Exercise, Ibuprofen and Your Gut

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Ibuprofen and NSAIDs of other brands are used frequently by athletes around the world. Commonly referred to as Vitamin I, many athletes believe ibuprofen improves performance by extending the duration of pain free training or competition, despite evidence to the contrary.

A recent flurry of studies on male athletes indicates exercise induces a type of gut injury commonly seen in patients post surgery called splanchnic hypoperfusion or inadequate blood flow to the gut, kidney and liver. The abdominal distress common with intense training or competition, is really a state of reduced blood flow to the gut. The reduction in blood flow makes sense given the biological predilection to funnel energy away from digestion and metabolism during periods of fight or flight, even those that are self-induced.

GI hypoperfusion causes all sorts of mostly minor injuries, including general GI dysfunction, increased inflammation, increased permeability of endotoxins, but also, can cause more severe ischemic events – the complete cessation of blood flow to a particular abdominal region.  Repeated periods of hypoperfusion may cause more damage.

To counter the pain associated with GI hypoperfusion and training in general, athletes often self-dose with ibuprofen. Research indicates that ibuprofen increases the GI damage and does not improve performance. In fact, ibuprofen users often experience more pain, abdominal and otherwise, and perform more poorly.

Consistently, the research on ibuprofen use by athletes is conducted with male athletes. What about about female athletes? More specifically, how does regular, though cyclical, often high dose ibuprofen use to relieve menstrual pain, affect GI function and athletic performance in female athletes? Are female athletes more susceptible to splanchnic hypoperfusion and the ensuing endotoxemia? Does the use of ibuprofen worsen the abdominal injury or perhaps even worsen the menstrual pain as time passes? Research on pain tolerance suggests that ibuprofen does not work at all for many women, despite the fact that women are the largest users of ibuprofen for a range of predominantly female conditions. Similarly, research on analgesic response across the menstrual cycle demonstrates clear cycle-related changes in analgesic effectiveness. Given the high usage rates of ibuprofen in women, especially athletic women, it would seem relevant to investigate gender differences in ibuprofen effectiveness and gut damage.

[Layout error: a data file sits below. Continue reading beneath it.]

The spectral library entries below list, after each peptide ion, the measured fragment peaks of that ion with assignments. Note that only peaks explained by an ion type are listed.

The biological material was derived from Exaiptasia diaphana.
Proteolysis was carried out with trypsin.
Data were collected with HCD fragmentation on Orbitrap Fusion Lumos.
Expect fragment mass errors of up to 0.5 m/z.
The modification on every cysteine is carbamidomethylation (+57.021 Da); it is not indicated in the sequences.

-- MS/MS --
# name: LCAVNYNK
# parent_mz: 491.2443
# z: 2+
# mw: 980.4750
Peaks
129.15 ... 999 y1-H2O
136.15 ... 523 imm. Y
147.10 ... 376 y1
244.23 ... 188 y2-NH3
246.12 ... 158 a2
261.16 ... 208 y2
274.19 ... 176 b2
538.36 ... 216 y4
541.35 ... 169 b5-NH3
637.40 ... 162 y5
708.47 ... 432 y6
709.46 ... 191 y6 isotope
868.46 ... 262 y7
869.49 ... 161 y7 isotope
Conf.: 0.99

If you have research on these topics, please send them to us. We’d like to know and our readers would like to know.

Photo: by Dirk Hansen (Flickr) [CC-BY-2.0 (http://creativecommons.org/licenses/by/2.0)], via Wikimedia Commons

 

 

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1 Comment

  1. Great article and so important. In the Marines they gave us Vitamin M (motrin) for everything from splinters/blisters to missing limbs … Ok I might be exageratting a little, but that was usually their first response. Ibuprofen usually doesn’t have any effect on me, but I recently had a massive tooth infection and oddly enough it was the only thing that gave me any relief (well in combination of both western and natural remedies). I thought this was strange. I try to warn fellow athletes all the time that if you have to take ibuprofen to get through a workout you aren’t doing something right, but a lot of people have this mentality to push through pain, or rather numb it and push through it, and that will make them a better athlete. Probably better off taking better care of the body. There are so many natural ways of taking care of inflamation in the whole body that leads to injuries that don’t have side-effects, but we don’t see advertisements for them daily so we don’t see them as effective. The spice turmeric is probably the most researched. Very interesting topic!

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